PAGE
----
When considering the requirements set by the New York State Department of Education under CR Part 154-2 (K-8) and (9-12) English as a New Language (ENL) Units of Study and Staffing Requirements, both content area and ENL teachers have the obligation to provide integrated instruction to all proficiency level ELLs. This mandate has been in place since 2014-2015. "With ENL teachers and General education teachers having minimal training in co-teaching strategies, the teamwork and appropriate delivery of instruction becomes a challenge." (Michaelian, 2017) This challenge that Michaelian describes is one that both General Education(GE) and ENL teachers face every year. This mini-course is designed to address this challenge and provide resources and strategies that both GE and ENL teachers can utilize to have a more successful co-teaching experience. Besides co-teaching strategies, this course also provides resources and information regarding what the field of ENL entails and how to scaffold instruction, class work, and assessments for ELLs.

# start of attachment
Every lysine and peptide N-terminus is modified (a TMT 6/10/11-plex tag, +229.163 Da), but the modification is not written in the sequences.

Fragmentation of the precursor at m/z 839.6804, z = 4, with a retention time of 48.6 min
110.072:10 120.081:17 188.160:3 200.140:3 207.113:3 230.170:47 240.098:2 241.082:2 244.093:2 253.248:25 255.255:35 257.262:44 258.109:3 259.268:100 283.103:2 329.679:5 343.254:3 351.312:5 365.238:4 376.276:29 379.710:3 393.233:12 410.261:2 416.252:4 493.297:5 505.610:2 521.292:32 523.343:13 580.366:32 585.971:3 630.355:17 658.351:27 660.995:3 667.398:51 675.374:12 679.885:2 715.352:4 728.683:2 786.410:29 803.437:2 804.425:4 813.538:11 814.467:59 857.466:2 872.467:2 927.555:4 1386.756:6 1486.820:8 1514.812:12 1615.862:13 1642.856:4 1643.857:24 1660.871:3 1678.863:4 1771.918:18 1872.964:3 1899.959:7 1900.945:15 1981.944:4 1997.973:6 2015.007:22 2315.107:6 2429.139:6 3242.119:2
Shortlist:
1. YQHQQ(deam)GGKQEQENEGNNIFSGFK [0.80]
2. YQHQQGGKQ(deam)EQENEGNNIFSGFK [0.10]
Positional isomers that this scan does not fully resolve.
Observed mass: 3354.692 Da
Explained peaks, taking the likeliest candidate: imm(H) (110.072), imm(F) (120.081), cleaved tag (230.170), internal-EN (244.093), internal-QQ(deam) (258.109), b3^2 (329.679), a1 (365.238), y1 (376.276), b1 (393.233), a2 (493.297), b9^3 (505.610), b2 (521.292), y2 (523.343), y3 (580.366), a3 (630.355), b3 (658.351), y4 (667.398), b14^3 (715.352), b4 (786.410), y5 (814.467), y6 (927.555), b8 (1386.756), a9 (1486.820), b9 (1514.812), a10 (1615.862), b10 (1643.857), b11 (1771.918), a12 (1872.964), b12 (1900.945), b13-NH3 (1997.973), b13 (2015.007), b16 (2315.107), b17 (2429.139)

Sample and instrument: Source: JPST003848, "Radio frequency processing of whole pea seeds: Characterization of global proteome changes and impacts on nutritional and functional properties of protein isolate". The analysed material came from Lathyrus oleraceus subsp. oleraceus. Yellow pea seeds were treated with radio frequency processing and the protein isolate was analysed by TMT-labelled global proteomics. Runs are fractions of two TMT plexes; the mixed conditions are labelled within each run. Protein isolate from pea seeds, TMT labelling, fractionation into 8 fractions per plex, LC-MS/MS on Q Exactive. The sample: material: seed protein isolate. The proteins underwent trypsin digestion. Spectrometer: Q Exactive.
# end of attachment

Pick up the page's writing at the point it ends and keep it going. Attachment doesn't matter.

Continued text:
In order to determine the need for this mini-course, a survey of 10 questions was sent out to teachers one of the districts that I service, along with the classmates from a graduate course. The district is relatively small, having a total of 15 elementary grade teachers for K-6. The survey was sent to all 15 grade teachers, and nine responses were received from my colleagues and four from classmates. The purpose of this mini-course, and thus the survey, is for educators to walk away with a better understanding of what ENL is about, how to adapt their classes, assignments, and assessments for ELLs in their classes, and how to effectively co-teach with an ENL teacher. Therefore, I focused on sending the survey out primarily to teachers, not administrators, in order to assess the need among current educators.